Posted Nov 28, 2011 11:45 pm CST
At 18 years of age, Joseph A. Voss Jr. was old enough to smoke without violating the law. But because he was potentially violating high school rules if found to be doing so on campus, officials were within their rights to search the senior student’s car in the parking lot without a warrant, the Idaho Court of Appeals decided.
When they did so, administrators at Timberline High School in Boise found not the smokes they expected but brass knuckles and a pipe with marijuana residue, the court recounts in its opinion (PDF) last week. That resulted in misdemeanor drug and weapon charges for Voss.
His lawyer, John Meienhofer, argued on appeal that more than reasonable suspicion—based on a tobacco odor that seemed to be emanating from Voss—should have been required for the search. But the court unanimously held that the school justifiably had sought to maintain the security of its campus. Officials were first pointed toward Voss when someone complained that he had been driving in an unsafe manner.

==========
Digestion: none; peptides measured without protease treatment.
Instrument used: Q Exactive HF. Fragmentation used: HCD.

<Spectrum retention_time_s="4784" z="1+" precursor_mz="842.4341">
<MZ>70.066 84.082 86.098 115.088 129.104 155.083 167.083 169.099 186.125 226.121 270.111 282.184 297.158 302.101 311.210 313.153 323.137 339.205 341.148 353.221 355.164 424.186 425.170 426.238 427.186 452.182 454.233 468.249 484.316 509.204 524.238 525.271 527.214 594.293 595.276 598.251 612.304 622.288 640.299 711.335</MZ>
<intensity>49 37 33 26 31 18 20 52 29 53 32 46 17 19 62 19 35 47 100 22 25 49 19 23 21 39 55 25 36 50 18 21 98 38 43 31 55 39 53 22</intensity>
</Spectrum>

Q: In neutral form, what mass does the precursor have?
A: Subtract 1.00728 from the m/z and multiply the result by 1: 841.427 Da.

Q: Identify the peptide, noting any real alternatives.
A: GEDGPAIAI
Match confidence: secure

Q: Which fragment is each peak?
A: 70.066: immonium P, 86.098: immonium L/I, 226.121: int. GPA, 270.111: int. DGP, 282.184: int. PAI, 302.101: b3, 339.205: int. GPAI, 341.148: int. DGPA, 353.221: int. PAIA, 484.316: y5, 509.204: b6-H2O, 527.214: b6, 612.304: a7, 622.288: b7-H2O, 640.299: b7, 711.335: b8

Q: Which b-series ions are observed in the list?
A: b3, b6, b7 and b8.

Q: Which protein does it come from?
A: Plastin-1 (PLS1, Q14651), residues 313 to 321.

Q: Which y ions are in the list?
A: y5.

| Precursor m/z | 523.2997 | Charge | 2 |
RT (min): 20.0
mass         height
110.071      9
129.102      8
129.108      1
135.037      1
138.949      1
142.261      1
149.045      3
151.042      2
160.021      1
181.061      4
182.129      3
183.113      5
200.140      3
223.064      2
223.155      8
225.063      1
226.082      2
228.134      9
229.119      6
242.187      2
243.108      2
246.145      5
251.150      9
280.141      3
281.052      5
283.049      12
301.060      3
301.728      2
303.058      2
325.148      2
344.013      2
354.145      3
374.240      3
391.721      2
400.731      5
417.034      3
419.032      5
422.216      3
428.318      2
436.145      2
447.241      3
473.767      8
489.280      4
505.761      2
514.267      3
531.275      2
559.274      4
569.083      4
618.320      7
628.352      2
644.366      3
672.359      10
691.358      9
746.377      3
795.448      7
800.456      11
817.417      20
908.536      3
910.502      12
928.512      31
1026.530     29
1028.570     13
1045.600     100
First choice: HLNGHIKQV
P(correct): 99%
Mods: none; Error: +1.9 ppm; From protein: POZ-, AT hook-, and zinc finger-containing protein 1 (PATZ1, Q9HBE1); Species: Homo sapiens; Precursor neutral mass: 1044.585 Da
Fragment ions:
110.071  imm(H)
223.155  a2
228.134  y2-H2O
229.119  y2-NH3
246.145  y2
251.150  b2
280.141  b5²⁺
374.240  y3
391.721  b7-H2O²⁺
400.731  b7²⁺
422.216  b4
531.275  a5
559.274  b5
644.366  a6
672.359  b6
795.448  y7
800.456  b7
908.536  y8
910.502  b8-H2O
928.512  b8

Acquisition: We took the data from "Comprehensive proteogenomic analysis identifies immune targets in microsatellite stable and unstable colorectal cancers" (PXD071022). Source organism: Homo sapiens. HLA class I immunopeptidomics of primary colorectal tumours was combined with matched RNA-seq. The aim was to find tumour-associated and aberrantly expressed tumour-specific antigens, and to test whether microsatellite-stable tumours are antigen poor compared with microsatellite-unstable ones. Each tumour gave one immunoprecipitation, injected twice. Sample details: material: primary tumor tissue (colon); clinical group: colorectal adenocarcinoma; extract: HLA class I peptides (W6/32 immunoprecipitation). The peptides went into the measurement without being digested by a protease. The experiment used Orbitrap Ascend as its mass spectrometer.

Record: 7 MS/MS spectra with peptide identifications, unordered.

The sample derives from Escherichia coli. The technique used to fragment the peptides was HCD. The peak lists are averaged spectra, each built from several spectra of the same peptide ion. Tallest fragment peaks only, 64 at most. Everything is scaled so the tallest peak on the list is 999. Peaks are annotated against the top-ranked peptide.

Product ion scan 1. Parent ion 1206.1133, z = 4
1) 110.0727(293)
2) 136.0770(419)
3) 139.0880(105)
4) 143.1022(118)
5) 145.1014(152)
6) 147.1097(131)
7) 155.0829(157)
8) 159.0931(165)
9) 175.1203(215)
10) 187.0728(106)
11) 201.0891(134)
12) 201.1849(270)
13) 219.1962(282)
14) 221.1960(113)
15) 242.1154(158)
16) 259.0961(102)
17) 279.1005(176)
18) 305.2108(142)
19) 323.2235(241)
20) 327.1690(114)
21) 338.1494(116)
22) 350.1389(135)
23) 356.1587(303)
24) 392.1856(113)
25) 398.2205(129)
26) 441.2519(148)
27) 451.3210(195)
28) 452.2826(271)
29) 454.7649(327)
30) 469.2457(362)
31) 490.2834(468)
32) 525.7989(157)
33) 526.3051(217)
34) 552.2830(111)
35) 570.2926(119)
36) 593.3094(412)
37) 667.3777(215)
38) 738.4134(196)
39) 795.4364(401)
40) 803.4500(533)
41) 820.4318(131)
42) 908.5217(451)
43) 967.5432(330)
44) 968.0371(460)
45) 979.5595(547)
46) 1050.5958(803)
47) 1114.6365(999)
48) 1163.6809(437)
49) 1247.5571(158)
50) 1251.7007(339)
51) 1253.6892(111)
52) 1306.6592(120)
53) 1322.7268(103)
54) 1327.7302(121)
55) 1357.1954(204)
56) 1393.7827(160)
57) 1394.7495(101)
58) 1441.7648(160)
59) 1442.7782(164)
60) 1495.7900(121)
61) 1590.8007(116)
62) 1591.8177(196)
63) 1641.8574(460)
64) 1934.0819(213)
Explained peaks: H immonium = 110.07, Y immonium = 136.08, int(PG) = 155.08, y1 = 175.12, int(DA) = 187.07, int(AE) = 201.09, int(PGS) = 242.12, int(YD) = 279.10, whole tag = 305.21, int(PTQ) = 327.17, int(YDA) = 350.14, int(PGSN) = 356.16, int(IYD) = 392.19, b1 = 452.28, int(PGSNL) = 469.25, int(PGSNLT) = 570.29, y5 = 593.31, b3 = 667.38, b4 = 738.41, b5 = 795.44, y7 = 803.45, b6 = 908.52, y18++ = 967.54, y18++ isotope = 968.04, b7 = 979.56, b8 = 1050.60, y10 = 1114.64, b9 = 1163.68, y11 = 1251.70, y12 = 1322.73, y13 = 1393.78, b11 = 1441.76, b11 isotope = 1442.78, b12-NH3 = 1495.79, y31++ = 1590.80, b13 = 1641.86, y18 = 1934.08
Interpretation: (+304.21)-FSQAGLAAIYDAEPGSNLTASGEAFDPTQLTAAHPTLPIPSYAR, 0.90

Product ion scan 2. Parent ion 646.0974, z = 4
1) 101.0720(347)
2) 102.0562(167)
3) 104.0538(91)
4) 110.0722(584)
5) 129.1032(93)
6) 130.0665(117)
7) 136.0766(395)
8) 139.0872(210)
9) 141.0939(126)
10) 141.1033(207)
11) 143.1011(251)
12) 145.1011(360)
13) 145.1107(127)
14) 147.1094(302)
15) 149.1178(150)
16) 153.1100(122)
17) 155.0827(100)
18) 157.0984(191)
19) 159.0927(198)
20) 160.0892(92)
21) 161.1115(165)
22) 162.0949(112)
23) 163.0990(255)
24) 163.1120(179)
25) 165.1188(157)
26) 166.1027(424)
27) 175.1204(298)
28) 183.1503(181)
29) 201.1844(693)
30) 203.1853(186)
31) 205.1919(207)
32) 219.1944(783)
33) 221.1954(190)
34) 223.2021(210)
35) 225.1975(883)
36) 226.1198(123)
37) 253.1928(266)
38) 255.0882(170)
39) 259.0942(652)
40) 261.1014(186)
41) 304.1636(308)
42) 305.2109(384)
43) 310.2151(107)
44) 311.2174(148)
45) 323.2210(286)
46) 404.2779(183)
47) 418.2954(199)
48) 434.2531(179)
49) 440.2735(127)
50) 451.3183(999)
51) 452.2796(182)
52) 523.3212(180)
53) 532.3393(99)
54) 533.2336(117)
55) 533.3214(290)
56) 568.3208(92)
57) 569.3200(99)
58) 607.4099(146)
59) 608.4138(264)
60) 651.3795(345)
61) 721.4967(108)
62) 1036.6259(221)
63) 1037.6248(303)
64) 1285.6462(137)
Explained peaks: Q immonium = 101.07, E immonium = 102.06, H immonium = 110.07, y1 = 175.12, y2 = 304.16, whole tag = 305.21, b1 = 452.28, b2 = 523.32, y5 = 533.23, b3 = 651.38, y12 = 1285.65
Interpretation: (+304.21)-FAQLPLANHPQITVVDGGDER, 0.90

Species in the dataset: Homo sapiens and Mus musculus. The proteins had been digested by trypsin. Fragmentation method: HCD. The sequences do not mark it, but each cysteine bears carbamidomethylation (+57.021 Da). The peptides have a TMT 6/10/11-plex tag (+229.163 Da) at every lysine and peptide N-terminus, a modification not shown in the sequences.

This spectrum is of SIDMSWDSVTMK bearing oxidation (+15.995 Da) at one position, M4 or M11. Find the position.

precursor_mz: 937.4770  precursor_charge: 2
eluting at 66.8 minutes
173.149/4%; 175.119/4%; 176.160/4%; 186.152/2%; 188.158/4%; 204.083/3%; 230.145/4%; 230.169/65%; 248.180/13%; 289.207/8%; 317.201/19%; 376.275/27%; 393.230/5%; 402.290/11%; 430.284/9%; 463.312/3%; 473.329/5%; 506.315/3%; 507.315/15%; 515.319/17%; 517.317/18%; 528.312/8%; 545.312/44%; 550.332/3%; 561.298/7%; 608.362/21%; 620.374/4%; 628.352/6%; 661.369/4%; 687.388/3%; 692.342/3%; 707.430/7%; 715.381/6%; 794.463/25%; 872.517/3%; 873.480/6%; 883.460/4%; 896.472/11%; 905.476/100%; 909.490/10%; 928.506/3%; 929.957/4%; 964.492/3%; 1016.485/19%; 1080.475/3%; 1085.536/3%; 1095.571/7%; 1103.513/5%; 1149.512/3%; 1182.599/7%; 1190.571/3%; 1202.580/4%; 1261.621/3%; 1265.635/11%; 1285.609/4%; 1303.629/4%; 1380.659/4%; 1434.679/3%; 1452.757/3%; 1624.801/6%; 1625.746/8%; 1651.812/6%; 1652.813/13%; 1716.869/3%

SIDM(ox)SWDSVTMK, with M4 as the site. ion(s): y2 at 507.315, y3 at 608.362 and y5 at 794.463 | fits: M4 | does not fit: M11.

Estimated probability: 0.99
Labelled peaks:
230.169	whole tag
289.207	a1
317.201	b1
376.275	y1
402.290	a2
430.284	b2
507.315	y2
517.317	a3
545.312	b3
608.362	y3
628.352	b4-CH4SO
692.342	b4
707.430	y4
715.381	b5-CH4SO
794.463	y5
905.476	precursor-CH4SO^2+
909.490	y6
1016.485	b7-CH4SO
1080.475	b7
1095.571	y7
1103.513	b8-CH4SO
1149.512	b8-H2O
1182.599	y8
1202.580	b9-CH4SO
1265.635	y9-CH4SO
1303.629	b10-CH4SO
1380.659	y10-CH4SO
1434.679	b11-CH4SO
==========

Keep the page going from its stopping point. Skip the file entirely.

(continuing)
“An unreasonable search of a child can result, at worst, in a juvenile court involvement. An unreasonable search of an adult student brings about the involvement of the adult criminal justice system, which may follow him the rest of his life,” argued Meienhofer in a court filing.
The Associated Press has a story, which is reprinted in the Spokesman-Review.